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which is not necessarily a problem when outside influences are few—leads to a plurality of norms and competition among arbitration bodies, and finally, fosters conflicts and land grabbing (Lavigne Delville 2002; Lund 1998, 2001, 2002). This unregulated plurality of norms is widely considered as one of the main sources of conflicts. The stake for rural land tenure policies is to thus cut this legal dualism, and propose concrete responses to the problems facing rural populations, with an aim to economic effectiveness, social peace, and citizenship building. For this, the challenge is overcoming the divorce between legality, legitimacy, and practices by building land tenure regulation mechanisms based on shared norms: ƒƒ Moving away from the dichotomy between statutory rights and local land systems, and starting from a recognition of existing rights, however determined the state may be to transform these rights; ƒƒ Allowing farmers and herders to escape the legal insecurity in which they have been maintained since the colonial period; and ƒƒ Proposing a range of securization measures, allowing different types of actors to secure their concrete rights according to their needs, without turning “immatriculation” into the only form of title. This means changing from a dual, exclusive legal framework, to a plural, inclusive one, built on an articulated diversity of legal statuses. This implies numerous judicial, institutional or technical innovations. Beyond a simplification of the “immatriculation” procedure, various approaches are proposed, emphasizing the recognition of local land tenure norms, local authorities or bodies for land tenure regulation and arbitration, and/or concrete rights held by individuals and family or residence groups (cf. Le Roy 1998 and Lavigne Delville 2002 for an overview). PFRs are one of these current approaches. While decentralized management of resources emphasizes land and natural resource management rules and bodies, PFRs emphasise rights over land. Identify and Formalize Local Rights PFR approaches were experimented with utilizing different scopes and in diverse institutional contexts as early as the early 1990s in Côte d’Ivoire and then Guinea, Benin and Burkina Faso (Gastaldi 1998). In Benin, they have been part of larger projects focused on natural resources management.4 These field operations were supposed to lead to a reform of 4 PGRN: natural resources management project (1992-1997); PGTRN: village territories and natural resources management project (1998-2005).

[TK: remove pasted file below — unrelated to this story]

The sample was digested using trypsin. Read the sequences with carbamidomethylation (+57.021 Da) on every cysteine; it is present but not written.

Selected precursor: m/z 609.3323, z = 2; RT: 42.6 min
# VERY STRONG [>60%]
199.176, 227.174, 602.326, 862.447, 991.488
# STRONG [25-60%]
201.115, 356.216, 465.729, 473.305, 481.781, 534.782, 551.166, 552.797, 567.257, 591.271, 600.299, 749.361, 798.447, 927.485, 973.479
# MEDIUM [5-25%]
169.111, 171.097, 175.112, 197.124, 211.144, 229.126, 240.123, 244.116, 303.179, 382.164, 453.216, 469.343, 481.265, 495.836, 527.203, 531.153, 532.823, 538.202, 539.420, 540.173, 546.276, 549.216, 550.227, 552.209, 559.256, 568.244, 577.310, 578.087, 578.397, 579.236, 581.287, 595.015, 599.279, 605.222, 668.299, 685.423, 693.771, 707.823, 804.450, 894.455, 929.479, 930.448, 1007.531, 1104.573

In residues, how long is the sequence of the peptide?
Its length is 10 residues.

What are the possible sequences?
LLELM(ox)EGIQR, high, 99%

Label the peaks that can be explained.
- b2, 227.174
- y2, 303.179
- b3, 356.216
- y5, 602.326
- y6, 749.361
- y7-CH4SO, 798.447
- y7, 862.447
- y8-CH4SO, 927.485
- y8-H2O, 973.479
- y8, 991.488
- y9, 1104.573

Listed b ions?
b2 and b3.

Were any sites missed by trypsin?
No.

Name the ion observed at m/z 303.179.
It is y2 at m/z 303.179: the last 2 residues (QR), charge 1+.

the law in order to integrate the approach, define the types of rights acknowledged by the state and give legal acknowledgement to the rights identified in the field. In practice, Côte d’Ivoire passed a new land law in 1999, which is not yet applied due to the political conflicts in the country. Benin passed a new land law in 2007 and implementation within the new legal framework is beginning. Thus, it is too early to analyze concrete impacts of PFRs and land certificates. However, we have enough material to discuss the concept of PFRs and the issue of the registration process. PFRs are based on an “instrumental” logic, not on law as the starting point (Le Roy 1998). They rely on a will to identify and map the existing rights, at parcel level, whatever their origins may be. At the village level, a systematic survey process, which allows for public contestation of the proposed registration of rights, and a flexible and effective mapping system are set up. This leads to a simplified “cadastre” whose objective is to materialize rights over land that are accepted at the local level on a consensual basis. The methodology is based on parcel-level field surveys in the presence of rights holders and their neighbors. The socio-land survey identifies rights holders and the rights they hold, and the land survey draws parcel limits onto an orthophoto. The survey record (procèsverbal) is signed by the right holder and the neighbors. The process is presented as neutral since it is limited to the materialization of concrete existing rights. Where the land law makes it possible, as in Benin since the 2007 law on rural land tenure regime, registered plots receive a “land certificate,” which is a new legal status. Land certificates can be sold or used as collateral. However, the state does not grant them any authenticity, as opposed to Land Titles. On request, land certificates can be transformed into Land Titles through immatriculation. A specific land administration body is put in place for these certificates, coupling village level committees for the formalization of land transfers (sales, gifts, loans, mortgage, etc.) and public service at commune or district level for issuing new certificates and updating land information.5 This new land administration body is funded by the commune budget and by taxes on land transfers. It is connected with the classic land administration service, which deals with Land Titles because they share the same maps on which all legal statuses are recorded ( Lavigne Delville, Mongbo and Mansion, eds. 2009).

5 How to update topographic information after plot division is still being debated.